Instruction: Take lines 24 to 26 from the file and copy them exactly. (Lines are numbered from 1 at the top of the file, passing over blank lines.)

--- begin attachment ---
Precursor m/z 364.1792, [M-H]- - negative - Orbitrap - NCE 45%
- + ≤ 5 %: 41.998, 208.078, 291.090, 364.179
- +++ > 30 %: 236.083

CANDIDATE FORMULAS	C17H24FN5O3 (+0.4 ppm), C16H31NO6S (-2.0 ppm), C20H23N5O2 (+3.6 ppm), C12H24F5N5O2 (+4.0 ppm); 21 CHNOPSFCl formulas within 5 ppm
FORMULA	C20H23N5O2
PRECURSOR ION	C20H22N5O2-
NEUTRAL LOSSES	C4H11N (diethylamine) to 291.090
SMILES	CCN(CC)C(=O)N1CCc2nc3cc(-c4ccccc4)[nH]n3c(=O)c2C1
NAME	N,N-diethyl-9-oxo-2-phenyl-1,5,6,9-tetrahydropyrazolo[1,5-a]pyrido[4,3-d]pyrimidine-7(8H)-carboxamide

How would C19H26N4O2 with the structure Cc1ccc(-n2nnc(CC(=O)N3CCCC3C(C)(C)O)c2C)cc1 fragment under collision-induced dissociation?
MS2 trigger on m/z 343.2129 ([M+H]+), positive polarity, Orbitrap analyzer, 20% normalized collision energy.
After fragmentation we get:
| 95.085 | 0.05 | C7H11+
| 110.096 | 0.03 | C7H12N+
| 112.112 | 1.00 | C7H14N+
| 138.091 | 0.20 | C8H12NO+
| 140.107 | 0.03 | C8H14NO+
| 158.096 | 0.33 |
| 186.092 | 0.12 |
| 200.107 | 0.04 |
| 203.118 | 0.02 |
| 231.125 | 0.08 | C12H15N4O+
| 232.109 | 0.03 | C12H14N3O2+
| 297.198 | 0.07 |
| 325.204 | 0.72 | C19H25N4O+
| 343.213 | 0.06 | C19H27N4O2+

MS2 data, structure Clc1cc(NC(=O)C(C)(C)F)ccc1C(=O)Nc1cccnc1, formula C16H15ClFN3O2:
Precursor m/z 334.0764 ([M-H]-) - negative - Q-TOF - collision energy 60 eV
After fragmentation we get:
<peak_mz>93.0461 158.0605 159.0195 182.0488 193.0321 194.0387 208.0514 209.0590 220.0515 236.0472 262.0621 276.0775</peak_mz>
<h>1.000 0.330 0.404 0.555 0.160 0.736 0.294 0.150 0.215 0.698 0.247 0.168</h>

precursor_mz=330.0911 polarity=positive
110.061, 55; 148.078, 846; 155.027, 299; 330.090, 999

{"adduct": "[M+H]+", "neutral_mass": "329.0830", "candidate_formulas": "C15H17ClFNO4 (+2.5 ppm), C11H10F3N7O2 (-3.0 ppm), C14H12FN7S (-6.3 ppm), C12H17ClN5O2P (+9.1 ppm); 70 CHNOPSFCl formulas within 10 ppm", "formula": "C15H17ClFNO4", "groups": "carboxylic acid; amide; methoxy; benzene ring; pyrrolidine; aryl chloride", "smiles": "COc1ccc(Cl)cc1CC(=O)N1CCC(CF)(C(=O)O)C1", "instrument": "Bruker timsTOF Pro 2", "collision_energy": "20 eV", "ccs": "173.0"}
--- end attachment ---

| 297.198 | 0.07 |
| 325.204 | 0.72 | C19H25N4O+
| 343.213 | 0.06 | C19H27N4O2+